Open Access
How to translate text using browser tools
1 December 2010 Callicebus caquetensis: A New and Critically Endangered Titi Monkey from Southern Caquetá, Colombia
Thomas R. Defler, Marta L. Bueno, Javier García
Author Affiliations +

We describe a new species of titi monkey Callicebus (Primates: Platyrrhini) from the Department of Caquetá, Colombia, that belongs to the Callicebus cupreus group. Diagnostic characteristics: it is similar in fur color to C. ornatus and C. discolor, but has no white band on the forehead as in C. ornatus and C. discolor, and the hands and feet are not white as they are in C. ornatus. The karyotype of this species is 2n=46, and very similar to that published for C. cupreus. Comparing it to neighboring species, it is more similar cytologically to C. discolor than to C. ornatus. It should be classified as Critically Endangered (CR) due to the severe fragmentation of its habitat and very small population.


In his book reviewing the behavior and ecology of the Neotropical primates, Martin Moynihan (1976) mentioned his observations of titi monkeys from the upper Caquetá (the piedmont of Colombia's Cordillera Oriental), and referred to them as anomalous when compared to the forms ornatus Gray, 1866, discolor I. Geoffroy and Deville, 1848 and cupreus Spix, 1823. In parentheses he described the animals as follows (p.75):

“The Caquetá animals are anomalous and may deserve special mention. Hershkovitz ignored them, simply because he thought that the species was absent from the area. This is surprising, for C. [Callicebus] moloch is conspicuous around Valparaiso, one of the important towns of the intendencia [a political subdivision of national territories in Colombia that has been superseded since 1991 by the subdivision of the country into departamentos that are politically equal]. The individuals that I managed to see clearly, close up, in the Caquetá lacked the white stripe above the eyes that is typical of both ornatus to the north and discolor to the south. They could have been intermediates between one or both of the latter forms and cupreus, which occurs downstream, or representatives of an unnamed subspecies.”

He went on to describe the forest where he saw them (pp.76–77):

“I found another pair or family group of moloch [Hershkovitz (1963) regarded all Amazonian titis to be subspecies of just two species, moloch and torquatus] in an even more extreme habitat near Valparaíso (really very near indeed, just outside the town limits). This was a medium-sized expanse of incredibly dense, almost solid, and low forest of small, thin, broadleaved trees and large bushes, hardly 7 meters high at its maximum. During the rainy season, the whole ground underneath was a morass of pools, streams, and deep pits of liquid mud. In the dry season, some of the pools and streams disappeared, but the area remained damp and the footing very treacherous. Naturally, the titis of this thicket averaged much lower than those of less stunted vegetation.” [His point here was that he believed that “C. moloch is the nearest thing to a real swamp monkey in the New World”, p. 77].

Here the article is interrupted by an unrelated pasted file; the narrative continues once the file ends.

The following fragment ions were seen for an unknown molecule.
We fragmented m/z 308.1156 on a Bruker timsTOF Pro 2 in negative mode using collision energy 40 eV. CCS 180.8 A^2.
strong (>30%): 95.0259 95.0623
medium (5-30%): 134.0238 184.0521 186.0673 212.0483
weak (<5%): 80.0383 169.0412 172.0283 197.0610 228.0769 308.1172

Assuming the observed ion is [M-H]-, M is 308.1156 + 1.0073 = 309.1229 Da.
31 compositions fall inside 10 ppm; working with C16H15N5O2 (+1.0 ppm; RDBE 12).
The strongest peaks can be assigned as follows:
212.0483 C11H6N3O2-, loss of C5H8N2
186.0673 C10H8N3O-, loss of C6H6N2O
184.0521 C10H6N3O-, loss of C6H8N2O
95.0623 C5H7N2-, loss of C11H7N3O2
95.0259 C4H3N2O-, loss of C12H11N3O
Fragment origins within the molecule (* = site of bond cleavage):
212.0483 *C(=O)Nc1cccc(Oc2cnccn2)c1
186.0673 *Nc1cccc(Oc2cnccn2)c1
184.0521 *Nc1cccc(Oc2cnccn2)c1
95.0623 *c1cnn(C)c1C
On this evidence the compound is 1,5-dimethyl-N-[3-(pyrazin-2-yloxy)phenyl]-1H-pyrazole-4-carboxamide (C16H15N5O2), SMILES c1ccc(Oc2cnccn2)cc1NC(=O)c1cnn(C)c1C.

Moynihan (1976) referred to Callicebus moloch, but at the time moloch included as subspecies the forms ornatus, discolor, and cupreus, and would consequently have included this form from Valparaiso as a distinct (implied) subspecies. At the time that Moynihan published his observations, the Amazonian titi monkeys were considered to belong to just two species: C. moloch (Hoffmannsegg, 1807) comprising seven subspecies and C. torquatus (Hoffmannsegg, 1807) three, following the revision by Hershkovitz (1963). In his subsequent revision, Hershkovitz (1990) recognized eight species in his moloch group, with the forms discolor and ornatus as subspecies of C. cupreus. Groves (2001, 2005) and Van Roosmalen et al. (2005) considered discolor, ornatus, and cupreus to be distinct species. Bueno et al. (2006) found karyotypic differences in the form of translocations and inversions that clearly distinguished Callicebus ornatus from other Colombian titis, and confirmed that it is a distinct species.